History

As a 2,500-year old religion, Buddhism has a rich and diverse past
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    Who was Buddha? Paid Member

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    Buddhism Without Beliefs Paid Member

    IF YOU GO TO ASIA and visit a wat (Thailand) or gompa (Tibet), you will enter something that looks very much like an abbey, a church, or cathedral, being run by people who look like monks or priests, displaying objects that look like icons, enshrined in alcoves that look like chapels, revered by people who look like worshipers. If you talk to one of the people who look like monks, you will learn that he has a view of the world that seems very much like a belief system, revealed a long time ago by someone else who is revered like a god, after whose death saintly individuals have interpreted the revelations in ways like theology. There have been schisms and reforms, and these have given rise to institutions that are just like churches. Buddhism, it would seem, is a religion. More »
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    Truth or Consequences Paid Member

    IF THE ANCIENT CHINESE proverb has much relevance today, I would say that I am cursed by living in interesting times. Beginning zazen while wearing the uniform of a U.S. Marine thirty years ago, I began to question "authority"—not only the authority of the Marine Corps and ultimately of the U.S. government, but the authority of Zen teachers, and even my own authority, my own sponsorship of and participation in the growing war in Vietnam. A stateside friend sent me an essay by Albert Camus, "Neither Victims nor Executioners," from which I copied most of one paragraph in my notebook: More »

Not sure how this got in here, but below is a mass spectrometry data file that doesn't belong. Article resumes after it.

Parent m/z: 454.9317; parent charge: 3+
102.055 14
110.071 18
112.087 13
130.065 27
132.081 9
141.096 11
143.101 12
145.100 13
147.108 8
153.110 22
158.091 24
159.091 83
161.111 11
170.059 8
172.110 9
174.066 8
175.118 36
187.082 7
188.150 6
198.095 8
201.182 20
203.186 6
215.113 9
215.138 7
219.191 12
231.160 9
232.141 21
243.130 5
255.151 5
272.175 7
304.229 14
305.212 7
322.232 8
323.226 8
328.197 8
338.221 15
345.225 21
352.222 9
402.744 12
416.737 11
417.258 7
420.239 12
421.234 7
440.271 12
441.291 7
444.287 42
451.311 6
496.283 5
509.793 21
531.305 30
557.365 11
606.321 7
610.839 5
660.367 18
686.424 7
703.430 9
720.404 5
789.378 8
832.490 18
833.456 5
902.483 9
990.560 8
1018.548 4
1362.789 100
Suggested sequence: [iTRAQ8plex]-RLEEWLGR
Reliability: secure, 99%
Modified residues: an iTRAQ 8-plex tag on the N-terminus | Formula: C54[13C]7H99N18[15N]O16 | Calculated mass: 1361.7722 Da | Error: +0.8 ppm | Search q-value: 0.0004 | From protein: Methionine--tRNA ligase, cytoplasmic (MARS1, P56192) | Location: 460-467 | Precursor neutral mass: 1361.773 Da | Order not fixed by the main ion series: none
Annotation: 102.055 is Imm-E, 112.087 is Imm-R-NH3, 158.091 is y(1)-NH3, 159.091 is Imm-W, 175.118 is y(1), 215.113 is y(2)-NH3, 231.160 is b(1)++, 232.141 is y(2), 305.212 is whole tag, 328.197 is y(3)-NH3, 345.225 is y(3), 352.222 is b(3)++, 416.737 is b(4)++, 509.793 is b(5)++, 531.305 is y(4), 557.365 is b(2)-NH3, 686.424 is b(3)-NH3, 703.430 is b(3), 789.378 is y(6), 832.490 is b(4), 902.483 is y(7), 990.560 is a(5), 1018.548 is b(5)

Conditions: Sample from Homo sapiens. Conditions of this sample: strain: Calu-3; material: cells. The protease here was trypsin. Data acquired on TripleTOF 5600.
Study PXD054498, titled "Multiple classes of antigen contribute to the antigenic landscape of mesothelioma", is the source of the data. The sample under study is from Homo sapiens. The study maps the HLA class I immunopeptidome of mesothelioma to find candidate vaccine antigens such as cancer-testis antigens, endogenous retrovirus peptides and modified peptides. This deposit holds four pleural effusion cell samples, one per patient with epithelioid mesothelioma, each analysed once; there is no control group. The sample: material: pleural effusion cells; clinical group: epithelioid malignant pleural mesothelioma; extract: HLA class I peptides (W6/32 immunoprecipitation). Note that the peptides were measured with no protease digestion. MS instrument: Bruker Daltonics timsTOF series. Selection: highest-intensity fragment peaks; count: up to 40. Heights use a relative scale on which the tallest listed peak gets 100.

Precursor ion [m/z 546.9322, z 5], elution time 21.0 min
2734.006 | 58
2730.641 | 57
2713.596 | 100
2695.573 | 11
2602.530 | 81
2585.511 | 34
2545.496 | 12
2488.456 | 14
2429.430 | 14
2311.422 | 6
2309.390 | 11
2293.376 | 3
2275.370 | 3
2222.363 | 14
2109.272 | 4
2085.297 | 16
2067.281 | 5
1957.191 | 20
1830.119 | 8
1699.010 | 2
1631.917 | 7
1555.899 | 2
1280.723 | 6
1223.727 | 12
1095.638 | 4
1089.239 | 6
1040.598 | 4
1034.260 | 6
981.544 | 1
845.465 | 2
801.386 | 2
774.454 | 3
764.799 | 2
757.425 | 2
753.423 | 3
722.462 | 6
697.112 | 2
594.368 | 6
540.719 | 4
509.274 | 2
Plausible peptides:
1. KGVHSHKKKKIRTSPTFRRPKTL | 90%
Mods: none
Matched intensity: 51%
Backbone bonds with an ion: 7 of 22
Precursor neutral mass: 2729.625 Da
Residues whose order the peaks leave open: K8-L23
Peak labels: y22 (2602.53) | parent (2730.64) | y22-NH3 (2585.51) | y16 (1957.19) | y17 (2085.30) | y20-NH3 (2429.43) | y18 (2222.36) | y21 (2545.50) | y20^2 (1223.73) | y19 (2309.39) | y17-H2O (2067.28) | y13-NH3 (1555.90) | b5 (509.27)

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    The Green Buddha Paid Member

    The Green BuddhaChristopher TitmussInsight Books: Totnes, UK, 1995.299 pp., $18.00 (paper). One might be surprised that the restless and fervent voice of Christopher Titmuss in The Green Buddha belongs to a former Buddhist monk and a world­renowned meditation teacher, as well as a Green activist. Titmuss' fundamental tenet, that "the root problem is a spiritual one," will get no argument from anyone who is looking deeply at the vast array of interconnected problems facing us and future generations, but the moral haughtiness of his tone can be exasperating. More »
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    The Merit of Becoming a Monk Paid Member

    THE BODHISATIVA NAGARJUNA [2nd-century Indian adept] asked himself, "If we follow even the [Buddhist] precepts for laymen we can be born in the celestial world, attain the way of Bodhisattvas, and realize enlightenment. Why, then, is there any need to follow the precepts for monks?" In answer to his own question he replied, "Although it is true that both laymen and monks can realize enlightenment, there is a difference in the relative difficulty each encounters. Because laymen have to make a living, it's difficult for them to devote themselves completely to Buddhist training. If they attempt to do so, their livelihood will be endangered, while if they do the opposite, they must necessarily neglect their practice of the Way. To attempt to do both at the same time is not an easy matter. More »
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    The Man-made Obstacle Paid Member